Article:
The governor of NJ just this week signed a bill that is going to require police to wear body cameras and they are joining several other states that have already made this move. They claim that the move is for transparency and accountability, but if officers have the ability to turn off their cameras at their own will that leaves the entire concept of transparency and accountability up for debate. There have been situations where that footage wasn't available in some instances, despite officers being required to wear it.
Around the U.S. there have been several cases where police officers have shot and killed various individuals and they didn't turn on those body cameras at the time. If the cameras are going to fail then they aren't going to do any help toward promoting further transparency with the enforcers and the public.
Aside from issues with the cameras being turned on, there are also other concerns over the footage itself. What might be recorded or where it might be stored. Public defenders have previously suggested that officers seem to turn the cameras on or off whenever they want and this hardly makes them an effective or transparent investigative tool.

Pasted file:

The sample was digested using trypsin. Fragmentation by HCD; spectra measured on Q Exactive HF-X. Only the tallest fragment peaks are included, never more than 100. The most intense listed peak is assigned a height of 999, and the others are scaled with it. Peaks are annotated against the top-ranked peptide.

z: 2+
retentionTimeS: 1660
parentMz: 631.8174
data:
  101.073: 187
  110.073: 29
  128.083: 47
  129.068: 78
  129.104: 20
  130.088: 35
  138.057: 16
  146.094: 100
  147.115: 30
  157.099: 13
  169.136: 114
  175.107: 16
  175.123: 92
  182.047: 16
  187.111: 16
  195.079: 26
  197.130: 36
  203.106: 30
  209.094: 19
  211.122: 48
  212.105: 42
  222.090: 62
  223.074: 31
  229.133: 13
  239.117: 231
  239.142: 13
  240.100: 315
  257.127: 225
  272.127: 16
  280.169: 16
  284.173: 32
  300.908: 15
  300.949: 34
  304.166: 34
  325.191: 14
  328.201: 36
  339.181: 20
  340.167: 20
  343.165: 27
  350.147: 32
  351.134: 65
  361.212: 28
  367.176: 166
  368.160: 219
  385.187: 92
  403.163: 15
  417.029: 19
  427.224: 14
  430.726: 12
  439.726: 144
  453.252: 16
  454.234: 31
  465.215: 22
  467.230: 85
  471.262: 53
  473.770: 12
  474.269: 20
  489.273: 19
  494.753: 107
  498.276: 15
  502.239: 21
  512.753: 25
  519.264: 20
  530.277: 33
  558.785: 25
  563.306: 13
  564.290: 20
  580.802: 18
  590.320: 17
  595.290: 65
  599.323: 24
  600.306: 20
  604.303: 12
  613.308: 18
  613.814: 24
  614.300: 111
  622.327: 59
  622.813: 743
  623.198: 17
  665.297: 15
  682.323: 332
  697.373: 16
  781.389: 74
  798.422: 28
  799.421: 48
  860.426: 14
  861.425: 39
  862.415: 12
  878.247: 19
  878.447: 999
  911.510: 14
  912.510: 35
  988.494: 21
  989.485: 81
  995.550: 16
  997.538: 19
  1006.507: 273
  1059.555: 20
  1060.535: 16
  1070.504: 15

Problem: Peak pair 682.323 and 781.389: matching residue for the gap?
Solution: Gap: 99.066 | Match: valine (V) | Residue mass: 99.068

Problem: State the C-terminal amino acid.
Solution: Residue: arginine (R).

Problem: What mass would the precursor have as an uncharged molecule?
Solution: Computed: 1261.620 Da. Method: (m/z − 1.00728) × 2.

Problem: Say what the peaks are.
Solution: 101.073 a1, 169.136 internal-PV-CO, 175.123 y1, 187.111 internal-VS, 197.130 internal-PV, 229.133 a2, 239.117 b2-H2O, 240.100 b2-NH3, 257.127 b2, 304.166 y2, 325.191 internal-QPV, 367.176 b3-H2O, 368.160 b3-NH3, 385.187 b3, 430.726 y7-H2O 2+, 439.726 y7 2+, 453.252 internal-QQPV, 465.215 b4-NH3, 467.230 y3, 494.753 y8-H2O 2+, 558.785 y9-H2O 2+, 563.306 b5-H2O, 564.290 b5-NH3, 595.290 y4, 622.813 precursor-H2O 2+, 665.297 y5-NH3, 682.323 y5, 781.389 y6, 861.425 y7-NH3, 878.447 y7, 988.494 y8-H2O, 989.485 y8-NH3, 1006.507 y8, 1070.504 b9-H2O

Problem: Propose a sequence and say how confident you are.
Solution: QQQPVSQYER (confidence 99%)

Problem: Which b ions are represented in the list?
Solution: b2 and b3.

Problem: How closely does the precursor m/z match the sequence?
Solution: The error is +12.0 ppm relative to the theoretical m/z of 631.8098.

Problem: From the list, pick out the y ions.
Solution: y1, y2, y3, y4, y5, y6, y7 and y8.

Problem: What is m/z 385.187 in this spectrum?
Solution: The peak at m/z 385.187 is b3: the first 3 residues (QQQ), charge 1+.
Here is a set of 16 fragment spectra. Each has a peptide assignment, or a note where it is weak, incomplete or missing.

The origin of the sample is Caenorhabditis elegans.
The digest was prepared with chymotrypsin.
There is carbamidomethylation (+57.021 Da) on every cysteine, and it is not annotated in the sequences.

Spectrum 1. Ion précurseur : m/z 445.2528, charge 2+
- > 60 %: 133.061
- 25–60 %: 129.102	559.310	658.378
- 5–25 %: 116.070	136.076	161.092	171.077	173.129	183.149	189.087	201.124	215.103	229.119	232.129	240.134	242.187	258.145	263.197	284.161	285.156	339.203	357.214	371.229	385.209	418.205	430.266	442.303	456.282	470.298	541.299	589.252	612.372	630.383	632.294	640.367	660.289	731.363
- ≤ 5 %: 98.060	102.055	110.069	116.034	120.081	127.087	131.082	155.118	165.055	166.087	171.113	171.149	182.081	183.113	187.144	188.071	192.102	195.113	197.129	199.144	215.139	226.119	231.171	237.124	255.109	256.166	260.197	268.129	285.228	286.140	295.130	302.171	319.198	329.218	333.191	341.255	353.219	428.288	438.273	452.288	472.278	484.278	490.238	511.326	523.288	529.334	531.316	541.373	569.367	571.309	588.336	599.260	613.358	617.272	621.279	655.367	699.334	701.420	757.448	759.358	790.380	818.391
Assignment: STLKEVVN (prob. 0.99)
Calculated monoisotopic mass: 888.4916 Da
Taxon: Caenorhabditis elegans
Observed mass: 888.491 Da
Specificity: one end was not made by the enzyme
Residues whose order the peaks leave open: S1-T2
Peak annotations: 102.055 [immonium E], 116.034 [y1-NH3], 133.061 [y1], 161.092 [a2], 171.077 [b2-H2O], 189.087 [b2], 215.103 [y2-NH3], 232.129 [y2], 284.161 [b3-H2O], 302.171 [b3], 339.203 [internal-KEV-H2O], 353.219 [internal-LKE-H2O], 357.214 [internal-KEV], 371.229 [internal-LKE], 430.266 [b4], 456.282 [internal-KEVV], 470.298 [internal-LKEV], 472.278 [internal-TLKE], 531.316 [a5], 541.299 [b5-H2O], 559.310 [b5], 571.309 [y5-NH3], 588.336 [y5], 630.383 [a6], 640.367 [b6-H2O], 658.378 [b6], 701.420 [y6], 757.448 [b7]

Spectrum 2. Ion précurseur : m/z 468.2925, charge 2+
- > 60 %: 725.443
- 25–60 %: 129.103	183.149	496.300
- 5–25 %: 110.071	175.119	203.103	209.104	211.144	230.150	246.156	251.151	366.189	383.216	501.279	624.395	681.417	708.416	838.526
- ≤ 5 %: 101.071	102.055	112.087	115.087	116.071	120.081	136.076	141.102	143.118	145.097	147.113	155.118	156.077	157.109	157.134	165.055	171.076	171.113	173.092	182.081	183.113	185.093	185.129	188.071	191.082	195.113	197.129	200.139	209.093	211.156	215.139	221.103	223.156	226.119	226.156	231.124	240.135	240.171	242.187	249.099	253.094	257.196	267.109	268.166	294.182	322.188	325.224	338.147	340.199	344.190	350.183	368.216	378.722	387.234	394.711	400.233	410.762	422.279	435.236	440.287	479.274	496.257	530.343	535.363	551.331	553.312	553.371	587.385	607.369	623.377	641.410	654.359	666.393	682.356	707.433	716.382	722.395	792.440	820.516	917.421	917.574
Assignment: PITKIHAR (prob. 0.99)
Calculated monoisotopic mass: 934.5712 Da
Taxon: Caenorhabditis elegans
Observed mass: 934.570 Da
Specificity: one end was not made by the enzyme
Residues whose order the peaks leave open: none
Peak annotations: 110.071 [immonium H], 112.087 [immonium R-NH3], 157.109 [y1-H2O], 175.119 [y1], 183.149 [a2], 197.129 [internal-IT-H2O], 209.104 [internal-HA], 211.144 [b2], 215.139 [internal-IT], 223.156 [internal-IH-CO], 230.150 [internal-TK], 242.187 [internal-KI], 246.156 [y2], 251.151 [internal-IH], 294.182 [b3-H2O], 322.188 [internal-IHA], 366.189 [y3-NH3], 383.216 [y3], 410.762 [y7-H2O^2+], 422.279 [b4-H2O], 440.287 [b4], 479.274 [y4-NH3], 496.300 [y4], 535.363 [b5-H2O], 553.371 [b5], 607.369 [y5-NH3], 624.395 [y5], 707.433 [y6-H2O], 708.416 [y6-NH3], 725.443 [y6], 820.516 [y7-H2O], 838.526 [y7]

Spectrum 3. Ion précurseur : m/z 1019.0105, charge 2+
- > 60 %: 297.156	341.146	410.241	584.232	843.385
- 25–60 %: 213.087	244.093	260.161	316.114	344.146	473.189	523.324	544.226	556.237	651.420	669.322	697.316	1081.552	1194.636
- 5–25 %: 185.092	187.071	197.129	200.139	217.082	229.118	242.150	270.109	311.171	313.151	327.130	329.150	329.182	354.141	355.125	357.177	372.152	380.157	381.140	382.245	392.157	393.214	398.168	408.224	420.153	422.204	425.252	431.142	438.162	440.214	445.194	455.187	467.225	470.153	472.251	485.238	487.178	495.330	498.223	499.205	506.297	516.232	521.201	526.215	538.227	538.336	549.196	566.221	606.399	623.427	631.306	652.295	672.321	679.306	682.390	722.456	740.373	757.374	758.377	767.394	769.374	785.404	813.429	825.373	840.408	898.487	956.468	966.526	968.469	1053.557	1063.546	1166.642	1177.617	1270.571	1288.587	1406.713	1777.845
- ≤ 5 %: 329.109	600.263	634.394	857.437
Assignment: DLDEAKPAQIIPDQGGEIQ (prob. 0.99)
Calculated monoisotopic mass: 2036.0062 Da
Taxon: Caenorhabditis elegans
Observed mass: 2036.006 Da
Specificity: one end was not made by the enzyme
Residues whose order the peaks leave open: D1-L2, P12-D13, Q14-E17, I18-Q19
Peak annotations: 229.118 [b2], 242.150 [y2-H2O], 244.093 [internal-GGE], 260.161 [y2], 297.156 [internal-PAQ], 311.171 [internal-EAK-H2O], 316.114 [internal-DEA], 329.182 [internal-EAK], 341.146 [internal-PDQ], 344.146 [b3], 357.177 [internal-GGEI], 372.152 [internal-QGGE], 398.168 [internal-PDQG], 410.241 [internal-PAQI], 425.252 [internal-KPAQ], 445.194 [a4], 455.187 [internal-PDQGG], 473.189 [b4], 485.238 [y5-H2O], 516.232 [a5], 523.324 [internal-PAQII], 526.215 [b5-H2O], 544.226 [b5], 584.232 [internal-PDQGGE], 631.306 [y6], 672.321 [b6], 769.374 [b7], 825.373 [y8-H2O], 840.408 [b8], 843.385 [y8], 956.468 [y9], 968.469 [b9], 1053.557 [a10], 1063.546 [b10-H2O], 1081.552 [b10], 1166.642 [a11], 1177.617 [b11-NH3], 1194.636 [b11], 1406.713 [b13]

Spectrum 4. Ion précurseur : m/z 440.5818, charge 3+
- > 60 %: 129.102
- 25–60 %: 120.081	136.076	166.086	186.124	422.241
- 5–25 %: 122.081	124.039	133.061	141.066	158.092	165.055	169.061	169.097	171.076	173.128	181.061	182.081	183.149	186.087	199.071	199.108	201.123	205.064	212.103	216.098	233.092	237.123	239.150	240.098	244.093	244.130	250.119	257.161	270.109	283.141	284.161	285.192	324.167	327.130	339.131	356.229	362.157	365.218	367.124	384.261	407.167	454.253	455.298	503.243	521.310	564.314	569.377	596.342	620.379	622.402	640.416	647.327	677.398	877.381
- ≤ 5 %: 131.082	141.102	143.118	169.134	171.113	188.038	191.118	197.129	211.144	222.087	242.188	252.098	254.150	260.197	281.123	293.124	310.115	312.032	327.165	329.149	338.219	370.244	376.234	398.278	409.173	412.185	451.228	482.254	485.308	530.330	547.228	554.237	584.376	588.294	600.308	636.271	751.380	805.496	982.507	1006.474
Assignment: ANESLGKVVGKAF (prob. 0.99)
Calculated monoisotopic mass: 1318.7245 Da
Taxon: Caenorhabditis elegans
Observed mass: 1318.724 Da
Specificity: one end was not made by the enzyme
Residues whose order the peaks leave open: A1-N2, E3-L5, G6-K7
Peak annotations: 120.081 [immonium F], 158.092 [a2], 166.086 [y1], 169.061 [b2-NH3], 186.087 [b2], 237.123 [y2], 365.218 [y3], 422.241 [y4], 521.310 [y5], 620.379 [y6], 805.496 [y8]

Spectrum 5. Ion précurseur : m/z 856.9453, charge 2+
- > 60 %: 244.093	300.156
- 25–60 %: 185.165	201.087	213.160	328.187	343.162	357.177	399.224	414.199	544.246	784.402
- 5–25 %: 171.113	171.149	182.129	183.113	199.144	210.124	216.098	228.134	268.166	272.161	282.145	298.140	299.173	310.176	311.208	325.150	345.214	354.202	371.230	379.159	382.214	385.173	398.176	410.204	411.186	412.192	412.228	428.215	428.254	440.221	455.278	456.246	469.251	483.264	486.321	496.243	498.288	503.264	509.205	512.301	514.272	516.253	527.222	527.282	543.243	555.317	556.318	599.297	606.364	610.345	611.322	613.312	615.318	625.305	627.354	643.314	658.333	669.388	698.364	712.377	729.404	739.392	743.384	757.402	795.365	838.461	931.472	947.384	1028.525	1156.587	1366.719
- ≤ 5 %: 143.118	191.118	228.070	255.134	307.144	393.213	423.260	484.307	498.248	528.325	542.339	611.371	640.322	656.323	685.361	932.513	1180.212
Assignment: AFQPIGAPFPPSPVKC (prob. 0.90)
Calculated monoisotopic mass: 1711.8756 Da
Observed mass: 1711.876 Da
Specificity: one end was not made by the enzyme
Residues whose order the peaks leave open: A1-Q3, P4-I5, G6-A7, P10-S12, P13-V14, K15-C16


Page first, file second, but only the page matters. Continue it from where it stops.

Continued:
Signing a bill like this might make the public feel better that lawmakers are trying to secure some sort of higher standard of transparency and accountability, but there are still major concerns and flaws with the body camera approach. The cameras aren't going to be the beacon of transparency that many might have hoped they would be, but they have helped to record valuable footage over the last several years that has been used to showcase officer wrongdoing and help educate the public about what their tax dollars are paying for.
Despite other regions failing to pass similar legislation on a broad scale, there are still thousands of officers around the country that you can already find who are wearing these police body cameras. Back in 2016 it was estimated that about 45 percent of law enforcement agencies were already using them to some extent.